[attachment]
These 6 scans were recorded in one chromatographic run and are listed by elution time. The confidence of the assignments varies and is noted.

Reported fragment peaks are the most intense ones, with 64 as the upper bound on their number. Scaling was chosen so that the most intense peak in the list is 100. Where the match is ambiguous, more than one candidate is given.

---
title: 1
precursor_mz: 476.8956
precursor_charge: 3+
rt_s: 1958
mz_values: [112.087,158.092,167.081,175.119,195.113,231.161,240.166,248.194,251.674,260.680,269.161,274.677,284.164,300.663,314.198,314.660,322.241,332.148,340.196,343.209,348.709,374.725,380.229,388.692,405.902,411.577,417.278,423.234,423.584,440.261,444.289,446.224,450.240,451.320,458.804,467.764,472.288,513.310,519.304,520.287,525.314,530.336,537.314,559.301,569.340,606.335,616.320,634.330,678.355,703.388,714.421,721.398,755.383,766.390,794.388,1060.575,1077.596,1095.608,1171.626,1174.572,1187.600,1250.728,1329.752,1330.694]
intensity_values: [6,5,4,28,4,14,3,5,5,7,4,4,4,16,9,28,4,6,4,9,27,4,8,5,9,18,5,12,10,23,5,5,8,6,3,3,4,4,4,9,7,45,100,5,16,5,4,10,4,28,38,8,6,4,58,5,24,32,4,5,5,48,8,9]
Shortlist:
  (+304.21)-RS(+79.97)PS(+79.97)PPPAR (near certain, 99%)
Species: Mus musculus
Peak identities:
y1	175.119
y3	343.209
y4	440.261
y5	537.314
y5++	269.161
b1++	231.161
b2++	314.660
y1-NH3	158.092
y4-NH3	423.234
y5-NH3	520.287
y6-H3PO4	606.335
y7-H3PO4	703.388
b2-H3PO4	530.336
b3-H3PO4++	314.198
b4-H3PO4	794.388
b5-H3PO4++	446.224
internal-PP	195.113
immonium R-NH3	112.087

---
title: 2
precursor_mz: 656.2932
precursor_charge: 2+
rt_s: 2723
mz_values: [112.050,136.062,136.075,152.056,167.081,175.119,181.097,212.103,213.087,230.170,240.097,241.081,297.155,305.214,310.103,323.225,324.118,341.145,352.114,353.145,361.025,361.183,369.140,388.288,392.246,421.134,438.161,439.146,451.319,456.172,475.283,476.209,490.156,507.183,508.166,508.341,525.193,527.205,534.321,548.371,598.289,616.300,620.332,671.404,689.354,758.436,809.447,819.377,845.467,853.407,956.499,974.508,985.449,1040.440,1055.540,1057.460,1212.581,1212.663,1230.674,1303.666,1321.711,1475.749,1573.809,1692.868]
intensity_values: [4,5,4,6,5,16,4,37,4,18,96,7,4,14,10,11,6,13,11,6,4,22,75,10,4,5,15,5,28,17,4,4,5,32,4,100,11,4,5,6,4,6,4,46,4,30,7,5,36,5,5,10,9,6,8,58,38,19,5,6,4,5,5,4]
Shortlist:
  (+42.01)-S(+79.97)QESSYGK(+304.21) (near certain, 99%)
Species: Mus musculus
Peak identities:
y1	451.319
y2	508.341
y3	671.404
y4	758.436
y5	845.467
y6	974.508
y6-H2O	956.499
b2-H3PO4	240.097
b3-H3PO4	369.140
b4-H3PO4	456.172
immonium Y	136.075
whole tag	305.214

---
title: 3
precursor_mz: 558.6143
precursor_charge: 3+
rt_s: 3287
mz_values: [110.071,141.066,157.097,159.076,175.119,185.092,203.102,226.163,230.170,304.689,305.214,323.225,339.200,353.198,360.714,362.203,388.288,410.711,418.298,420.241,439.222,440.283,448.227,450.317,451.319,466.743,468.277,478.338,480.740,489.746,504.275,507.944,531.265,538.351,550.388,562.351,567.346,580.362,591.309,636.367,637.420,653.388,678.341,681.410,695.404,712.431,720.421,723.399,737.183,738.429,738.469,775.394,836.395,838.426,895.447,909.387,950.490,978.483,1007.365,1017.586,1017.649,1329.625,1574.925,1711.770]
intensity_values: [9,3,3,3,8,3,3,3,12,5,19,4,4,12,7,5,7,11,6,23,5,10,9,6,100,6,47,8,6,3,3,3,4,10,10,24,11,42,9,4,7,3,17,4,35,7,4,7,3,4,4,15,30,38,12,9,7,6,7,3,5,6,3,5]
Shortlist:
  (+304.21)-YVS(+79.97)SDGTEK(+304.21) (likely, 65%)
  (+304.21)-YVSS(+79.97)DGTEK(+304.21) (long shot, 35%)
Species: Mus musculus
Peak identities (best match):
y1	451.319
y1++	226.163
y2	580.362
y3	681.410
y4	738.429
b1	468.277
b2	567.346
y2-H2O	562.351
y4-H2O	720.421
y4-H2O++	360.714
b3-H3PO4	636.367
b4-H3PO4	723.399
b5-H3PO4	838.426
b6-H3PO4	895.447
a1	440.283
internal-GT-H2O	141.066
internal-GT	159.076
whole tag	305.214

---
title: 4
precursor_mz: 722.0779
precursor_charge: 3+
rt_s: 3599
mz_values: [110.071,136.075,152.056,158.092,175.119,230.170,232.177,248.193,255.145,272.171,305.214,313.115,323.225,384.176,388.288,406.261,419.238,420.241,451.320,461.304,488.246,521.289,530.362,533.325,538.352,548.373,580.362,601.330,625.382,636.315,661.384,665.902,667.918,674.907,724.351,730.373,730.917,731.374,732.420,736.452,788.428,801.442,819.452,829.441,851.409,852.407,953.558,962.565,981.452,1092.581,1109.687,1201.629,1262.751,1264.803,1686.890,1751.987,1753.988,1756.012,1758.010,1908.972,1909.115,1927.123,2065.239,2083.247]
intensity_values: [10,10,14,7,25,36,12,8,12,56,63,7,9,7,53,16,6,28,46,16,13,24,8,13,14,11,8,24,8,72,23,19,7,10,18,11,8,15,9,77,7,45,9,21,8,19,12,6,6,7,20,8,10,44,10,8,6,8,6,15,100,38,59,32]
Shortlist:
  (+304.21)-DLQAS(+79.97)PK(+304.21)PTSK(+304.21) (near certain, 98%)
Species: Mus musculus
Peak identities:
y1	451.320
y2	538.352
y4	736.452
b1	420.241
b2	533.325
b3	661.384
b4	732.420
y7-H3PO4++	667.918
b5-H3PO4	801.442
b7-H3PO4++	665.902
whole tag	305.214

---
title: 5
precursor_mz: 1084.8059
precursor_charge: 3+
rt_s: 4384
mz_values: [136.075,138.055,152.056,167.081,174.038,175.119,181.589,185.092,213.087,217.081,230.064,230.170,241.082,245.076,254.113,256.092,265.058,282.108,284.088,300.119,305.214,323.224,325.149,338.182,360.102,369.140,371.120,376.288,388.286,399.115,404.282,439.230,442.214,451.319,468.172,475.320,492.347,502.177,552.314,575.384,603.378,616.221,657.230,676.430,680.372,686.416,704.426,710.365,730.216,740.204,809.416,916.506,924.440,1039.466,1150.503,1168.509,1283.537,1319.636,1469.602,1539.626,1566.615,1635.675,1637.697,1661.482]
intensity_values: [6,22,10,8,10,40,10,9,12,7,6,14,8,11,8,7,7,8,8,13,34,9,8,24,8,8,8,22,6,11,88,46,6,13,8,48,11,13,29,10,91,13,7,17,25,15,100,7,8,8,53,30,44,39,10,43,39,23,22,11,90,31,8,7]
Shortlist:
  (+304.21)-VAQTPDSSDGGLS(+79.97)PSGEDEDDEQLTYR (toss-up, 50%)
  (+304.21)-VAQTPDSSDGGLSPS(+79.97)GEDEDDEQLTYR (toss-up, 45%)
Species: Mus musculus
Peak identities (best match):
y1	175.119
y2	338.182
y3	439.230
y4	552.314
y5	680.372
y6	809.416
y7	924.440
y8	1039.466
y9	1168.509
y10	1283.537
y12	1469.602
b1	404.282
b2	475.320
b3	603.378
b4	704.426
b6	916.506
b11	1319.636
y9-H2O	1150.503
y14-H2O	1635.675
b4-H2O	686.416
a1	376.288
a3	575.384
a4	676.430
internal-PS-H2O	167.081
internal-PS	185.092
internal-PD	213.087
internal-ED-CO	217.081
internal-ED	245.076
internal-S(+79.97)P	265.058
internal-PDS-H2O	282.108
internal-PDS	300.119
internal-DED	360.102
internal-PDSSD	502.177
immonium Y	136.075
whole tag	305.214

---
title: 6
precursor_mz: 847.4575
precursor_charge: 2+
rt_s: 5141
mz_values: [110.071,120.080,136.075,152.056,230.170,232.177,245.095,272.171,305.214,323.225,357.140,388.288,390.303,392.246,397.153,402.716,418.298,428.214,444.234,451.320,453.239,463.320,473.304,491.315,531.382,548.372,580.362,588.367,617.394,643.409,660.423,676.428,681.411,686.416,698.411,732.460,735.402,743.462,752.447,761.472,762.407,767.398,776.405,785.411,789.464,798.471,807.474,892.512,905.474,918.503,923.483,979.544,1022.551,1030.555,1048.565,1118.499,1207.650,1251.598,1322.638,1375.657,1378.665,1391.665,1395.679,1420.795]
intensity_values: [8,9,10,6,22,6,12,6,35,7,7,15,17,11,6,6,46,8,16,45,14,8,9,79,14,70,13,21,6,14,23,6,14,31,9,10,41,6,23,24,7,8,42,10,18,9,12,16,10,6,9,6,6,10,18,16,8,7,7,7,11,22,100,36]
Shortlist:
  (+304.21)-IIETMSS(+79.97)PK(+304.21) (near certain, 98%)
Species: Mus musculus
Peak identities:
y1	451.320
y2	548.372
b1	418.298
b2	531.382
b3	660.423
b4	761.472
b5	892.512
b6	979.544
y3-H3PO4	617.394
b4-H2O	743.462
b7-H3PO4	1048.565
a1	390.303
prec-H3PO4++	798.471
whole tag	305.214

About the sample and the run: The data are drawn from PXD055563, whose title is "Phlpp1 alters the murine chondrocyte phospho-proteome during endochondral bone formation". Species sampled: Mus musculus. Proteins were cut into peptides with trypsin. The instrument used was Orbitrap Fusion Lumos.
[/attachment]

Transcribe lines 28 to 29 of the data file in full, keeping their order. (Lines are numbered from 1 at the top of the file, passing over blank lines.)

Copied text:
b4-H3PO4	794.388
b5-H3PO4++	446.224